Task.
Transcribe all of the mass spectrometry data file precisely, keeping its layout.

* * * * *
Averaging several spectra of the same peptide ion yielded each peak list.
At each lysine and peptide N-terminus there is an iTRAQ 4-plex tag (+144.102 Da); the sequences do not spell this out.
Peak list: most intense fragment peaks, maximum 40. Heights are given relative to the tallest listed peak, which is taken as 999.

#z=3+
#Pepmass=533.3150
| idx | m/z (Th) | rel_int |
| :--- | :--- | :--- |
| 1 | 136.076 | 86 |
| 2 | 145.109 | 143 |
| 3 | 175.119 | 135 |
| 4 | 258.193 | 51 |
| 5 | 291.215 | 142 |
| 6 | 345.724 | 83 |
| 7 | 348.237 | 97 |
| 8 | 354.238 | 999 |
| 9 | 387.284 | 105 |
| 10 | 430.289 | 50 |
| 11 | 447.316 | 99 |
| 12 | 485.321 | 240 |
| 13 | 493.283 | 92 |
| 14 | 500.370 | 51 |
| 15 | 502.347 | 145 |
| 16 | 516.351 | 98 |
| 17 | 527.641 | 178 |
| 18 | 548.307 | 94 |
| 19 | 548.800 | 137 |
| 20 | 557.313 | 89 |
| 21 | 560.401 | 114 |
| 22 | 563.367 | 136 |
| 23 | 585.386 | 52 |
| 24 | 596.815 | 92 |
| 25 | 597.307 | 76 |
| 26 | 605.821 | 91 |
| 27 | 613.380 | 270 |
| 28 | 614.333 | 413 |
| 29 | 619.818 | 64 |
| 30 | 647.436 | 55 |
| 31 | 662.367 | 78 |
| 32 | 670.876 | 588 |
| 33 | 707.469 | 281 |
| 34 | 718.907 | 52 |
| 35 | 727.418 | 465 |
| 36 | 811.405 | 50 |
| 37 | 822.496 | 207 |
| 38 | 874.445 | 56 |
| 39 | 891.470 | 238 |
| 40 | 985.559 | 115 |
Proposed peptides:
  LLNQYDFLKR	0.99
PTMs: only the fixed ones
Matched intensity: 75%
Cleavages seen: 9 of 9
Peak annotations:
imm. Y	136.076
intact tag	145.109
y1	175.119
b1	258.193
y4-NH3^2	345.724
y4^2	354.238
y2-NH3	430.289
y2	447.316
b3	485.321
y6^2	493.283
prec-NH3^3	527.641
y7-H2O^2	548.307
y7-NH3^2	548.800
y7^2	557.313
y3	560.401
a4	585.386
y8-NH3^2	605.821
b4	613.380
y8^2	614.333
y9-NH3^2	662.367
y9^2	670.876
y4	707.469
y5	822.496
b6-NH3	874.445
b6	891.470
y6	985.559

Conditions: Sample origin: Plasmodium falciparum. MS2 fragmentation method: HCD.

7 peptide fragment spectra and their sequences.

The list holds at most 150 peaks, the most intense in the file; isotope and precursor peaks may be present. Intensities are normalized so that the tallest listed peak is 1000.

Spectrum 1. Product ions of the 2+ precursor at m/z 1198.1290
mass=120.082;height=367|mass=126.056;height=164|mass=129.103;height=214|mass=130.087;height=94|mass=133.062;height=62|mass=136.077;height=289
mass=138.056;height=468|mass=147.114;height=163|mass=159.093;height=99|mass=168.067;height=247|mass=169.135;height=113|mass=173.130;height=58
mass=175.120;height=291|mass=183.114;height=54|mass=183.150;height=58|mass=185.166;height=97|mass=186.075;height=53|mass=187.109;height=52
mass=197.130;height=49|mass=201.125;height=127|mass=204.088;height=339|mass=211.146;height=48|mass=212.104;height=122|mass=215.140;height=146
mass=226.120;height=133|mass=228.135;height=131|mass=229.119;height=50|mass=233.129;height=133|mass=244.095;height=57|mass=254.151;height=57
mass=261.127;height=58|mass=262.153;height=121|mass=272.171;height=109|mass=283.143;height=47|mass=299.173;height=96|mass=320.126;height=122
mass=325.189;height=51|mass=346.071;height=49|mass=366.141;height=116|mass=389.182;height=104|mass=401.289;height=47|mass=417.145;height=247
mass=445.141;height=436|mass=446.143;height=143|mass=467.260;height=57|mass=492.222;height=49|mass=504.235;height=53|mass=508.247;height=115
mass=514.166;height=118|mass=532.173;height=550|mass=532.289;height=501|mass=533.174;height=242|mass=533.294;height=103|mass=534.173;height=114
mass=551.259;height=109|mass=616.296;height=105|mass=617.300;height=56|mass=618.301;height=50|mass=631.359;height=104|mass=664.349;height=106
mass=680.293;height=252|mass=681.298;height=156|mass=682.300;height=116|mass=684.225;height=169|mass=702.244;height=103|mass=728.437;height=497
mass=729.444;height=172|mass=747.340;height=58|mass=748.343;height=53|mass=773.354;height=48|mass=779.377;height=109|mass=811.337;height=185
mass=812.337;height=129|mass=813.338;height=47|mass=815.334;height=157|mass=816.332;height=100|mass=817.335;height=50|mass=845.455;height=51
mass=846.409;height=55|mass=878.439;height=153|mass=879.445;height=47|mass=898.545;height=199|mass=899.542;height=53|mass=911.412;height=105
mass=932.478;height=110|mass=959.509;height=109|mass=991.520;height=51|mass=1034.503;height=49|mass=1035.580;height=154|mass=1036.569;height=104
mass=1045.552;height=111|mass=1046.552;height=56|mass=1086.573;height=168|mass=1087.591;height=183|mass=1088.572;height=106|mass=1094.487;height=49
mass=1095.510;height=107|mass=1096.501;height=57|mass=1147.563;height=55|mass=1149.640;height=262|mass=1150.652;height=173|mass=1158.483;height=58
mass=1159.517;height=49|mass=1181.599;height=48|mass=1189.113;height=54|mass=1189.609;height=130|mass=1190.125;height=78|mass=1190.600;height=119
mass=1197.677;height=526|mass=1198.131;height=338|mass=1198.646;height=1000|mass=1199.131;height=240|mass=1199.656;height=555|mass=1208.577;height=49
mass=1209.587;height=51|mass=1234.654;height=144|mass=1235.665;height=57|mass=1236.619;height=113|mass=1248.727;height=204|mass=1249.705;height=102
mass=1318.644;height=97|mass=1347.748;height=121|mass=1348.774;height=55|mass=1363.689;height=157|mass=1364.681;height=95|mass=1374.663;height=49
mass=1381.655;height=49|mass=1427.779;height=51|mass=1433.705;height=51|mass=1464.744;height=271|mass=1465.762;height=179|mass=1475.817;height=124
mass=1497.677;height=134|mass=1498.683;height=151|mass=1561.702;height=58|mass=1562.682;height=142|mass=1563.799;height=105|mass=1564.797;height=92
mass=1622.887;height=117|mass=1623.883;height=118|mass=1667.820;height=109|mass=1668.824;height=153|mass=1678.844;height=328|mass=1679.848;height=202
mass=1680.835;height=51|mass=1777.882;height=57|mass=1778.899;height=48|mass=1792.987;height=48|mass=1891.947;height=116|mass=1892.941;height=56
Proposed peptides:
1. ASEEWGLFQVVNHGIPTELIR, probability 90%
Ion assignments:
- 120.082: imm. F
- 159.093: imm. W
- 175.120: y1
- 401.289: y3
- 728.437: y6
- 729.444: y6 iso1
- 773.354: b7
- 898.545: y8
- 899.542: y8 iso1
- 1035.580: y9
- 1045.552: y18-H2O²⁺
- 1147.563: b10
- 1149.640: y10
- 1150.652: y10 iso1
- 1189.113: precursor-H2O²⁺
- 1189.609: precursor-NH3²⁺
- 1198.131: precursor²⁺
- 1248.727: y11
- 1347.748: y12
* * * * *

Averaging several spectra of the same peptide ion yielded each peak list.
At each lysine and peptide N-terminus there is an iTRAQ 4-plex tag (+144.102 Da); the sequences do not spell this out.
Peak list: most intense fragment peaks, maximum 40. Heights are given relative to the tallest listed peak, which is taken as 999.

#z=3+
#Pepmass=533.3150
| idx | m/z (Th) | rel_int |
| :--- | :--- | :--- |
| 1 | 136.076 | 86 |
| 2 | 145.109 | 143 |
| 3 | 175.119 | 135 |
| 4 | 258.193 | 51 |
| 5 | 291.215 | 142 |
| 6 | 345.724 | 83 |
| 7 | 348.237 | 97 |
| 8 | 354.238 | 999 |
| 9 | 387.284 | 105 |
| 10 | 430.289 | 50 |
| 11 | 447.316 | 99 |
| 12 | 485.321 | 240 |
| 13 | 493.283 | 92 |
| 14 | 500.370 | 51 |
| 15 | 502.347 | 145 |
| 16 | 516.351 | 98 |
| 17 | 527.641 | 178 |
| 18 | 548.307 | 94 |
| 19 | 548.800 | 137 |
| 20 | 557.313 | 89 |
| 21 | 560.401 | 114 |
| 22 | 563.367 | 136 |
| 23 | 585.386 | 52 |
| 24 | 596.815 | 92 |
| 25 | 597.307 | 76 |
| 26 | 605.821 | 91 |
| 27 | 613.380 | 270 |
| 28 | 614.333 | 413 |
| 29 | 619.818 | 64 |
| 30 | 647.436 | 55 |
| 31 | 662.367 | 78 |
| 32 | 670.876 | 588 |
| 33 | 707.469 | 281 |
| 34 | 718.907 | 52 |
| 35 | 727.418 | 465 |
| 36 | 811.405 | 50 |
| 37 | 822.496 | 207 |
| 38 | 874.445 | 56 |
| 39 | 891.470 | 238 |
| 40 | 985.559 | 115 |
Proposed peptides:
  LLNQYDFLKR	0.99
PTMs: only the fixed ones
Matched intensity: 75%
Cleavages seen: 9 of 9
Peak annotations:
imm. Y	136.076
intact tag	145.109
y1	175.119
b1	258.193
y4-NH3^2	345.724
y4^2	354.238
y2-NH3	430.289
y2	447.316
b3	485.321
y6^2	493.283
prec-NH3^3	527.641
y7-H2O^2	548.307
y7-NH3^2	548.800
y7^2	557.313
y3	560.401
a4	585.386
y8-NH3^2	605.821
b4	613.380
y8^2	614.333
y9-NH3^2	662.367
y9^2	670.876
y4	707.469
y5	822.496
b6-NH3	874.445
b6	891.470
y6	985.559

Conditions: Sample origin: Plasmodium falciparum. MS2 fragmentation method: HCD.

7 peptide fragment spectra and their sequences.

The list holds at most 150 peaks, the most intense in the file; isotope and precursor peaks may be present. Intensities are normalized so that the tallest listed peak is 1000.

Spectrum 1. Product ions of the 2+ precursor at m/z 1198.1290
mass=120.082;height=367|mass=126.056;height=164|mass=129.103;height=214|mass=130.087;height=94|mass=133.062;height=62|mass=136.077;height=289
mass=138.056;height=468|mass=147.114;height=163|mass=159.093;height=99|mass=168.067;height=247|mass=169.135;height=113|mass=173.130;height=58
mass=175.120;height=291|mass=183.114;height=54|mass=183.150;height=58|mass=185.166;height=97|mass=186.075;height=53|mass=187.109;height=52
mass=197.130;height=49|mass=201.125;height=127|mass=204.088;height=339|mass=211.146;height=48|mass=212.104;height=122|mass=215.140;height=146
mass=226.120;height=133|mass=228.135;height=131|mass=229.119;height=50|mass=233.129;height=133|mass=244.095;height=57|mass=254.151;height=57
mass=261.127;height=58|mass=262.153;height=121|mass=272.171;height=109|mass=283.143;height=47|mass=299.173;height=96|mass=320.126;height=122
mass=325.189;height=51|mass=346.071;height=49|mass=366.141;height=116|mass=389.182;height=104|mass=401.289;height=47|mass=417.145;height=247
mass=445.141;height=436|mass=446.143;height=143|mass=467.260;height=57|mass=492.222;height=49|mass=504.235;height=53|mass=508.247;height=115
mass=514.166;height=118|mass=532.173;height=550|mass=532.289;height=501|mass=533.174;height=242|mass=533.294;height=103|mass=534.173;height=114
mass=551.259;height=109|mass=616.296;height=105|mass=617.300;height=56|mass=618.301;height=50|mass=631.359;height=104|mass=664.349;height=106
mass=680.293;height=252|mass=681.298;height=156|mass=682.300;height=116|mass=684.225;height=169|mass=702.244;height=103|mass=728.437;height=497
mass=729.444;height=172|mass=747.340;height=58|mass=748.343;height=53|mass=773.354;height=48|mass=779.377;height=109|mass=811.337;height=185
mass=812.337;height=129|mass=813.338;height=47|mass=815.334;height=157|mass=816.332;height=100|mass=817.335;height=50|mass=845.455;height=51
mass=846.409;height=55|mass=878.439;height=153|mass=879.445;height=47|mass=898.545;height=199|mass=899.542;height=53|mass=911.412;height=105
mass=932.478;height=110|mass=959.509;height=109|mass=991.520;height=51|mass=1034.503;height=49|mass=1035.580;height=154|mass=1036.569;height=104
mass=1045.552;height=111|mass=1046.552;height=56|mass=1086.573;height=168|mass=1087.591;height=183|mass=1088.572;height=106|mass=1094.487;height=49
mass=1095.510;height=107|mass=1096.501;height=57|mass=1147.563;height=55|mass=1149.640;height=262|mass=1150.652;height=173|mass=1158.483;height=58
mass=1159.517;height=49|mass=1181.599;height=48|mass=1189.113;height=54|mass=1189.609;height=130|mass=1190.125;height=78|mass=1190.600;height=119
mass=1197.677;height=526|mass=1198.131;height=338|mass=1198.646;height=1000|mass=1199.131;height=240|mass=1199.656;height=555|mass=1208.577;height=49
mass=1209.587;height=51|mass=1234.654;height=144|mass=1235.665;height=57|mass=1236.619;height=113|mass=1248.727;height=204|mass=1249.705;height=102
mass=1318.644;height=97|mass=1347.748;height=121|mass=1348.774;height=55|mass=1363.689;height=157|mass=1364.681;height=95|mass=1374.663;height=49
mass=1381.655;height=49|mass=1427.779;height=51|mass=1433.705;height=51|mass=1464.744;height=271|mass=1465.762;height=179|mass=1475.817;height=124
mass=1497.677;height=134|mass=1498.683;height=151|mass=1561.702;height=58|mass=1562.682;height=142|mass=1563.799;height=105|mass=1564.797;height=92
mass=1622.887;height=117|mass=1623.883;height=118|mass=1667.820;height=109|mass=1668.824;height=153|mass=1678.844;height=328|mass=1679.848;height=202
mass=1680.835;height=51|mass=1777.882;height=57|mass=1778.899;height=48|mass=1792.987;height=48|mass=1891.947;height=116|mass=1892.941;height=56
Proposed peptides:
1. ASEEWGLFQVVNHGIPTELIR, probability 90%
Ion assignments:
- 120.082: imm. F
- 159.093: imm. W
- 175.120: y1
- 401.289: y3
- 728.437: y6
- 729.444: y6 iso1
- 773.354: b7
- 898.545: y8
- 899.542: y8 iso1
- 1035.580: y9
- 1045.552: y18-H2O²⁺
- 1147.563: b10
- 1149.640: y10
- 1150.652: y10 iso1
- 1189.113: precursor-H2O²⁺
- 1189.609: precursor-NH3²⁺
- 1198.131: precursor²⁺
- 1248.727: y11
- 1347.748: y12